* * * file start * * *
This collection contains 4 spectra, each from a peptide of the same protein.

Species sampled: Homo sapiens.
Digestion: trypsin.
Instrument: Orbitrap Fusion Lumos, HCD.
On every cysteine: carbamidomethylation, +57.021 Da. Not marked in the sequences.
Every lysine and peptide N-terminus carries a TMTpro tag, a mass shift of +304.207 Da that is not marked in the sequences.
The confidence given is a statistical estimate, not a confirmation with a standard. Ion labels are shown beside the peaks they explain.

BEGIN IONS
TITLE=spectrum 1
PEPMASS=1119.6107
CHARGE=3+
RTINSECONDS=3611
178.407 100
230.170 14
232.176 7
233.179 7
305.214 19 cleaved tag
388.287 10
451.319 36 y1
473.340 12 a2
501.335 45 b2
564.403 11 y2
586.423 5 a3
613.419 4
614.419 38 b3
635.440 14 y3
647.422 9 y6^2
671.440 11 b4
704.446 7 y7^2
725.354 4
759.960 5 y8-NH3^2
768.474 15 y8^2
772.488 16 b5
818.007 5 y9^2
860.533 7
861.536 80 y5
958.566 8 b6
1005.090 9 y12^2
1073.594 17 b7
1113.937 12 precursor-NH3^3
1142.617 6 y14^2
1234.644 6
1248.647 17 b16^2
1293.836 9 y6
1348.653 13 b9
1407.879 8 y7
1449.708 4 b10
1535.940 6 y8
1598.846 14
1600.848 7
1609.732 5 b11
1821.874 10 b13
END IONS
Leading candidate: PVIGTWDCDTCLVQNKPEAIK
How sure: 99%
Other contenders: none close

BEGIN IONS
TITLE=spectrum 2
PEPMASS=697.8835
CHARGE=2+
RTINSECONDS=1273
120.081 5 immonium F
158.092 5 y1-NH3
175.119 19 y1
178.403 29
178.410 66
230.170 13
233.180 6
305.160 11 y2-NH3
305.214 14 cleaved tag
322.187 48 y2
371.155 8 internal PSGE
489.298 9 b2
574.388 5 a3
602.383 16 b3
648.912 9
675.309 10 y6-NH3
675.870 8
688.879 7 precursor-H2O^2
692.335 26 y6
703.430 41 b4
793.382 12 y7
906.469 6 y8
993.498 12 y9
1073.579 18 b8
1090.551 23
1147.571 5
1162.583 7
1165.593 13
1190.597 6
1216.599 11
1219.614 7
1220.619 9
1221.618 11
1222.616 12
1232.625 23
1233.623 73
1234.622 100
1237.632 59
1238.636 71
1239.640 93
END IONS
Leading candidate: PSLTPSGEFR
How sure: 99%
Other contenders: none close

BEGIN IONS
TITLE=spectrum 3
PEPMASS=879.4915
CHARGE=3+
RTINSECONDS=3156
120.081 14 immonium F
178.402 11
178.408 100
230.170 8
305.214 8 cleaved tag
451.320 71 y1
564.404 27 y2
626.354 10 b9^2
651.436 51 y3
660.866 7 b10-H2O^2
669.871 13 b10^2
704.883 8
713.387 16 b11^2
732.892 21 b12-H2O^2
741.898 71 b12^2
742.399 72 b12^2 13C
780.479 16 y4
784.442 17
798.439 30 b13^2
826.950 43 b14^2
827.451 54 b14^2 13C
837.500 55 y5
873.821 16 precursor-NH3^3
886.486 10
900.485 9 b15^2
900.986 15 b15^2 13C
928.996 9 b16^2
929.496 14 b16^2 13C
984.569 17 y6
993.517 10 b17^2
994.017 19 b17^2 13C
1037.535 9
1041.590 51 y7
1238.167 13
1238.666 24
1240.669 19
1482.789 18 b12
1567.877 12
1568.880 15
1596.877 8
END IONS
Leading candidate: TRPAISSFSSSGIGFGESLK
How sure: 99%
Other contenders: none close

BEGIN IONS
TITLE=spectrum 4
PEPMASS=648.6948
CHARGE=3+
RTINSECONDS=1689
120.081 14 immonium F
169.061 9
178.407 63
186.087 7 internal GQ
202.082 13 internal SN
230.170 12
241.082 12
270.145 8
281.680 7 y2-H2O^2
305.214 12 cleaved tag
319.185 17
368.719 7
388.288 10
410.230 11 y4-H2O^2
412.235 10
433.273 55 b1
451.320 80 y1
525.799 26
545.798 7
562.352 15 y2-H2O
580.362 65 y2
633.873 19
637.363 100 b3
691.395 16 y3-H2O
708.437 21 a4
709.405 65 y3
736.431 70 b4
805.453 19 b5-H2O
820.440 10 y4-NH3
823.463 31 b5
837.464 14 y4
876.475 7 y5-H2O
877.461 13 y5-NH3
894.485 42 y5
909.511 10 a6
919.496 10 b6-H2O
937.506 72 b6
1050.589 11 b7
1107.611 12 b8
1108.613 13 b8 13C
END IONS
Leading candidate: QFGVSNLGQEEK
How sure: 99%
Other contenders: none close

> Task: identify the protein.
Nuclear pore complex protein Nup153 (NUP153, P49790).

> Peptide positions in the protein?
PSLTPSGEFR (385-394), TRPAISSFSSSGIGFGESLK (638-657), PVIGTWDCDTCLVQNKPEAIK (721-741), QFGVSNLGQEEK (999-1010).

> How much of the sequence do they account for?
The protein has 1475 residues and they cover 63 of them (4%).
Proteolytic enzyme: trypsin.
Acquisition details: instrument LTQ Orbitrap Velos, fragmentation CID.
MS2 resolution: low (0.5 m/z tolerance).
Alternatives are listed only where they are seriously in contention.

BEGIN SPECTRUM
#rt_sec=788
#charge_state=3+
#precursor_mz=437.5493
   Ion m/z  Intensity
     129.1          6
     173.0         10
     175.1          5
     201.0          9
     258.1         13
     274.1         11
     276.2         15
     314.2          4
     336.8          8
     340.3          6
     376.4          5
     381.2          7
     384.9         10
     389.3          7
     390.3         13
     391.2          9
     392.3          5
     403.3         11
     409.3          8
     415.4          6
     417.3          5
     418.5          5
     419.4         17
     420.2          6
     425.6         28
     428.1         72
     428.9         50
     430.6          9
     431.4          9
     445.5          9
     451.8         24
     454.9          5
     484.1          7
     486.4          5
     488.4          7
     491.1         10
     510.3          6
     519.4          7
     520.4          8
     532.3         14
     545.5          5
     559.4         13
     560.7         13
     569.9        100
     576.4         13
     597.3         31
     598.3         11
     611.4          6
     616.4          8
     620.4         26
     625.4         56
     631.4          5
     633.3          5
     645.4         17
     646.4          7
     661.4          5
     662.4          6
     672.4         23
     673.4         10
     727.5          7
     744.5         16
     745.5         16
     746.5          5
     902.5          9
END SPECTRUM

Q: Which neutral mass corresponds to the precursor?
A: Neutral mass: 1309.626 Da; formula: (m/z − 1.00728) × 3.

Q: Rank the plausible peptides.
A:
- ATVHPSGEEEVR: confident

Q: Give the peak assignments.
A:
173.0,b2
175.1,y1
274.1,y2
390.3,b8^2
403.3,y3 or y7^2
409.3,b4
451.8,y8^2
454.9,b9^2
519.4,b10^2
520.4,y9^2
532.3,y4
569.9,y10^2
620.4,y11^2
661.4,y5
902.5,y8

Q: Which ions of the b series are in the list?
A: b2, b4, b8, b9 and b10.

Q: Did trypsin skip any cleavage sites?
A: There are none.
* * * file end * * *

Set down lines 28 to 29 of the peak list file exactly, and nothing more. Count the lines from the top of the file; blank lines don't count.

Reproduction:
671.440 11 b4
704.446 7 y7^2